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Sandy loves to create ceramic characters and the stories they tell. In her completed works you will see playful youngsters doing what they typically do, familiar sibling interactions, and one little girl taking a stubborn stand against her father to protest…(insert your imagination here). But above all you will see what Sandy loves to create most, the venerable elders such as Ken, with their character lines and endless stories as she catches the essence of these “real” people in their daily lives.

"The Grass is Always Greener..."

“The Grass is Always Greener…”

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Many times Sandy will get commission statues to do for a member of someone’s family, and if that family truly knows the subject; how they dress, hobbies and especially funny quirks or memorable past situations, then Sandy will strive to capture that in her piece. She knows she has nailed it when the unveiling of the characterization evokes fits of laughter. So true to character is Sandy’s interpretation that families occasionally display pieces at funerals as fond remembrances of their loved ones.

"The Conversation"

“The Conversation”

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Sandy reveals that one of her favourite past-times is people watching, and so it makes sense that many of her ideas comes from observing how people look, what they say and what they are doing. She has noticed that if you look at people from a certain region, maybe from a certain occupation or of a certain advanced age, they tend to look very much alike. She notes that as we get older many of us will acquire a similar body shape, the greying hair and usually prescription glasses, revealing a stereotype that she enjoys incorporating into her art work. It is said that the eyes are the window to the soul. For Sandy’s pieces it is the face that is the window to the character. Although everything is important and must be in proportion, Sandy spends the most time on the face, trying to get the accurate likeness of the person and evoking the desired expression. What matters to Sandy is that these little clay characters make you smile.

Enjoy our interview with Sandy and please feel free to share her interview on social media and email. Comments are welcome too!

A Moment in Time with Sculptor Sandra Grace Storey

A Moment in Time with Sculptor Sandra Grace Storey

Swimming Caribou by Sandra Grace Storey

Our trip to the Yukon was certainly made pleasurable by the many talented and personable artists we met, but was also heightened by the expectation of glimpsing some of its local wildlife; possibly a wolf, a grizzly bear, or even that native northern ungulate, the caribou. What is the excitement, the awe, the breath quickly drawn in that we feel as we become aware of each others presence? Is there a bond or commonality that we humans share with these beasts? Are there subtle communications between us borne from ancient interactions with one another? What messages and stories are being sent to us that warrant reflection, and future action? Clay sculptor Sandra Grace Storey shares with us her exploration into some of these questions through her narrative art work.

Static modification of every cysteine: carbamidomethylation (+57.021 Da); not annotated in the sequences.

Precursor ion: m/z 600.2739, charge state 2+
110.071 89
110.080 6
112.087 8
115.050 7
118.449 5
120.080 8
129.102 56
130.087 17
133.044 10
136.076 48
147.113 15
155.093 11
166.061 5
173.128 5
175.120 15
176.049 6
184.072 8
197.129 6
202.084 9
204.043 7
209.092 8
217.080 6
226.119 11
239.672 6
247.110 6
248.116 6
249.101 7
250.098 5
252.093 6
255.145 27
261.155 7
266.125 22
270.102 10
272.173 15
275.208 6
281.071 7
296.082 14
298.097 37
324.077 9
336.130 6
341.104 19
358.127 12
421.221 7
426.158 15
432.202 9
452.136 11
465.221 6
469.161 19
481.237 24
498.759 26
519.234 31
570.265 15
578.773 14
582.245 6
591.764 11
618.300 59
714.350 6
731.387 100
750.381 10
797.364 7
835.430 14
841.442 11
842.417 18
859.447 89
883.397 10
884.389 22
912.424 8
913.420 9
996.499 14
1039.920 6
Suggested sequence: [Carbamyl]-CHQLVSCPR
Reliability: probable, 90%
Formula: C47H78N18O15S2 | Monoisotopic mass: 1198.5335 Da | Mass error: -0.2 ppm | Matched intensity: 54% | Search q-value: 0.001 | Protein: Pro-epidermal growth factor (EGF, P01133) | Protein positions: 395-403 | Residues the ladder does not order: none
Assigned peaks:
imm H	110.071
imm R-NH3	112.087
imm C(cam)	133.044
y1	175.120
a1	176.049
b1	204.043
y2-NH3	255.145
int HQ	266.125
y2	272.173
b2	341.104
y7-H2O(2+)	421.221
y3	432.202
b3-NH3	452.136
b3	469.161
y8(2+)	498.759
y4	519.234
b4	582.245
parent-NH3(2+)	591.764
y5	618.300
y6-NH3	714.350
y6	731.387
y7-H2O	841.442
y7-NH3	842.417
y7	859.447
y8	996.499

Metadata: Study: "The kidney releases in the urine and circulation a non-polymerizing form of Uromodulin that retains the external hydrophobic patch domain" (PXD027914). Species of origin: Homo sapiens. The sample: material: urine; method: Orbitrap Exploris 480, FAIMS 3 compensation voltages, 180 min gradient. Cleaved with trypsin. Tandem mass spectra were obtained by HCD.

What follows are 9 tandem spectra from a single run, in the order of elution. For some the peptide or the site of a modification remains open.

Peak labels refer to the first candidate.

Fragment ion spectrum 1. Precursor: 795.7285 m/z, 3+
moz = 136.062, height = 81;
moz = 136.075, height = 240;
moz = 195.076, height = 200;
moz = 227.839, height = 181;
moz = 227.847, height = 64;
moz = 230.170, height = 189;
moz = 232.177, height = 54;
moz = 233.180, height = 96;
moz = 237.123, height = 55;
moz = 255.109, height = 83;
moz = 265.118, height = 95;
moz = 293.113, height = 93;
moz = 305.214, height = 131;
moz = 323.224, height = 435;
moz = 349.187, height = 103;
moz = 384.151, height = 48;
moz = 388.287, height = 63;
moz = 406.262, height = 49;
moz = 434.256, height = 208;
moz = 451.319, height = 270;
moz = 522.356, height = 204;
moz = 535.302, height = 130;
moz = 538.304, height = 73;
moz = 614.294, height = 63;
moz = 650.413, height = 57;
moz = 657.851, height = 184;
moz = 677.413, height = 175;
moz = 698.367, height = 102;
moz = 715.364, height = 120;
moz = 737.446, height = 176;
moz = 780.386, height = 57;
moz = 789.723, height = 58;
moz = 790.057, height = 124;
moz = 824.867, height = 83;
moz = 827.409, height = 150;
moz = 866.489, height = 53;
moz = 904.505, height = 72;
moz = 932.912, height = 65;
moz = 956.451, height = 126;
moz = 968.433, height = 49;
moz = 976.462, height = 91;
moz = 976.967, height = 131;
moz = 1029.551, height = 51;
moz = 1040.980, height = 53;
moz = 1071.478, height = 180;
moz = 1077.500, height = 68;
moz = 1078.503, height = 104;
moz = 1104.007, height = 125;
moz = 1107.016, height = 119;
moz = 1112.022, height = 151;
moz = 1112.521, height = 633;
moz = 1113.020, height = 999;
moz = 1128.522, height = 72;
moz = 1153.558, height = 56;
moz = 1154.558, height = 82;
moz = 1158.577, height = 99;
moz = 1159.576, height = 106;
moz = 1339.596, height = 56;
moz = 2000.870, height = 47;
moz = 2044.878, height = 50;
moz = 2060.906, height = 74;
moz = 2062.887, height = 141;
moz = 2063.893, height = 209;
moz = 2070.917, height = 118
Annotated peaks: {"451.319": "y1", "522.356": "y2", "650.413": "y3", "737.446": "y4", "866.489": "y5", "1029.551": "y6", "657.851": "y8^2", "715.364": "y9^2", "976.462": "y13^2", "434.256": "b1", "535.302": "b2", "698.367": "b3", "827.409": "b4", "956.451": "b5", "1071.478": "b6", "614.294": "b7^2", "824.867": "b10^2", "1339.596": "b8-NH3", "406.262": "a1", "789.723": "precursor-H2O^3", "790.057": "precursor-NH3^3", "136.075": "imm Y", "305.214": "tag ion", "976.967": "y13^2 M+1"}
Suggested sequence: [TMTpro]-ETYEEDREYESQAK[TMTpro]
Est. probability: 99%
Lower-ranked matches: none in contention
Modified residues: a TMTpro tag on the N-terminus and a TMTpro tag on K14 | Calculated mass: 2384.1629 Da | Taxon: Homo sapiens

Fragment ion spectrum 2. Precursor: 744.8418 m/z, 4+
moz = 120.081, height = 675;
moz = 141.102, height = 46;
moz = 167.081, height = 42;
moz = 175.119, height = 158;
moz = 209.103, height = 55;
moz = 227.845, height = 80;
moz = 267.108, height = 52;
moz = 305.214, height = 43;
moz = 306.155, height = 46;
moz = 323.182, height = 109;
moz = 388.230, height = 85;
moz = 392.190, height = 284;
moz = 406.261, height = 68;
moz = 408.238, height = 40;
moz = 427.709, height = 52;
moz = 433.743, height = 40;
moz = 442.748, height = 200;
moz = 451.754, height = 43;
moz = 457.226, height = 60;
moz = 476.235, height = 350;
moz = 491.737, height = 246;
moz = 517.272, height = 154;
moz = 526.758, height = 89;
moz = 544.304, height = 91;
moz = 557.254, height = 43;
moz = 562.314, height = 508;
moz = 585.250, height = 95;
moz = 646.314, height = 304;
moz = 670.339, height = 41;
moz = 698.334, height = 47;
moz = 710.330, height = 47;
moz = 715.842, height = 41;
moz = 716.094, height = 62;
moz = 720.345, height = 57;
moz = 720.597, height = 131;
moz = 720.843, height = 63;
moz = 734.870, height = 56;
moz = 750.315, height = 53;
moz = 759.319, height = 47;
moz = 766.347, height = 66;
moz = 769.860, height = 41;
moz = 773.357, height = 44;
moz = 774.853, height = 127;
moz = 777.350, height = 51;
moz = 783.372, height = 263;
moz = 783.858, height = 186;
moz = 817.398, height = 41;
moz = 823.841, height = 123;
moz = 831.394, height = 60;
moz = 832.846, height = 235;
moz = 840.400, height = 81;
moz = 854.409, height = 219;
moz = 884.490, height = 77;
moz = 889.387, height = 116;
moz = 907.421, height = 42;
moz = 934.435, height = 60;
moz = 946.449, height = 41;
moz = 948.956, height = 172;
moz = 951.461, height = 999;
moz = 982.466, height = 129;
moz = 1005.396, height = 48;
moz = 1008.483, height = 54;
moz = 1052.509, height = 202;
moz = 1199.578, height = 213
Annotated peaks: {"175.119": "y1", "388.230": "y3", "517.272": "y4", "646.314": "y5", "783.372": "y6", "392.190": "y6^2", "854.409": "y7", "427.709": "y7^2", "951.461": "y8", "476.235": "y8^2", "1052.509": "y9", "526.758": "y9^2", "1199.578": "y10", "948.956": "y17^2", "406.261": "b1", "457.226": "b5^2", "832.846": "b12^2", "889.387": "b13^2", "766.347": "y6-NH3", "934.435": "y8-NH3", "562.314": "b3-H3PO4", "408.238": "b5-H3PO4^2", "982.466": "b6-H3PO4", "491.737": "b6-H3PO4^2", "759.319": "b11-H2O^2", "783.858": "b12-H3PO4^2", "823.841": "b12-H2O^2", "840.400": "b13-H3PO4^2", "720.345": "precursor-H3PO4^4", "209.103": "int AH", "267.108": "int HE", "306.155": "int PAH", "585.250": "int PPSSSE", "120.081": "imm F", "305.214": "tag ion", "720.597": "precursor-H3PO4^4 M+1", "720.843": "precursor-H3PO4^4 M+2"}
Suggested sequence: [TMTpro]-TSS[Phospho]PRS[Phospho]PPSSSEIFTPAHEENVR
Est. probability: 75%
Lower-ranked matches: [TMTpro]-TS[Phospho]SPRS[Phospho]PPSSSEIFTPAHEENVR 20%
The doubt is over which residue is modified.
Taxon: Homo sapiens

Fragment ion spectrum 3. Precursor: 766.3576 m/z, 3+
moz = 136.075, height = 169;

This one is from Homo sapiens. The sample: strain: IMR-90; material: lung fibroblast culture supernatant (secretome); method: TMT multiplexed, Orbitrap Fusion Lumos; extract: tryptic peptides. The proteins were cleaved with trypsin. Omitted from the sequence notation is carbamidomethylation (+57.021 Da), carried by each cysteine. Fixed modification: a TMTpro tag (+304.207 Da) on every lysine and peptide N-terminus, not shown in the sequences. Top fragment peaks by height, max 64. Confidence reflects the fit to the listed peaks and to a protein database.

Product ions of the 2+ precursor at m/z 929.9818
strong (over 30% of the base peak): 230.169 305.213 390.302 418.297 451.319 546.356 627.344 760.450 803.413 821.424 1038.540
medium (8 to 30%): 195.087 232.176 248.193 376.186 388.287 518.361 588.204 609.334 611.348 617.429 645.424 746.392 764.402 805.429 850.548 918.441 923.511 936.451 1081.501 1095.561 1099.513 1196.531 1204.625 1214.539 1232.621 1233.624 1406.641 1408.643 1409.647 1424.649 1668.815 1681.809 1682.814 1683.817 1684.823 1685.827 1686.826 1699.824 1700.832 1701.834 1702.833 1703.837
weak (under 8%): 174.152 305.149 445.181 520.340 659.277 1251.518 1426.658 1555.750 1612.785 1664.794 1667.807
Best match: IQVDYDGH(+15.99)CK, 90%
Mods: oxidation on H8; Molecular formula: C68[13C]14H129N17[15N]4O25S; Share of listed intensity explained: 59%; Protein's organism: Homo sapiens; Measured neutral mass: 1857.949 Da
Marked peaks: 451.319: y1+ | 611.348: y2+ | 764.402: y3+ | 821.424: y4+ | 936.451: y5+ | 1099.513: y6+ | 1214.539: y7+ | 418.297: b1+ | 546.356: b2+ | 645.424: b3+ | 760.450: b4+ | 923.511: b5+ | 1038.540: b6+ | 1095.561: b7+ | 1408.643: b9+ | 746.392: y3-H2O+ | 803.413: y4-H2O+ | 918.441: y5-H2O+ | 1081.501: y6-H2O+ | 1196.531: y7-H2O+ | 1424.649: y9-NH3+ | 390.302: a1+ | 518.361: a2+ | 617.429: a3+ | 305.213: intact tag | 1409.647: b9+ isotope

Sculptor Sandra Grace Storey

Sculptor Sandra Grace Storey

Born and raised in the Yukon, Sandra has always had a connection to nature and its wild inhabitants. She notes that encounters with wildlife and meeting them eye to eye is a humbling experience and always invokes a feeling of wonder and awe. It is also a world that differs greatly from her early childhood when she suffered from asthma and was confined to an oxygen tent for great lengths of time. It was a sensory deprived environment that dissociated Sandra from the “outside” world. There was not much else for her to do but read to pass the time and so she indulged in tales of folklore, fables and Greek mythology. Ironically it was reading about these stories that was a catalyst to her current passion for exploring, creating stories and mythologizing her clay sculptures.

Messenger Snowy Owl

Messenger Snowy Owl

Using human and animal figures, Sandra’s sculptures are metaphors for various aspects of life where she seeks to capture a moment in time of a particular story or happening, possibly with one of the many animals she has encountered during her lifetime. With unspoken communication Sandra celebrates this “gift” that these animals have given her by memorializing them in clay. The protagonist of her story may well be a raven, an owl, a rabbit or a bear; appearing as shamans and donning cloaks to hide their true power. Sandra believes that stories make us who we are, and we are all a culmination of our own life’s events. In essence, the stories are about what has already happened, the communication and messages we receive from our environment and how we respond to them helps to build the next chapter in our life.

I Am

I Am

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We asked Sandra why she likes to work with clay and her answer was quite profound. Besides the soft, tactile pleasure of handling the clay, she finds it soothing; almost meditative. Despite whatever emotions she may bring to the start of a piece, working with the clay seems to have a poultice effect, taking that energy from her and releasing it, allowing her to shape the piece with a clear and calm mind. In the end the piece almost always expresses a compassionate and calm demeanor, a reflection of her own emotional transformation. It’s almost mystical, as if the clay itself had intention.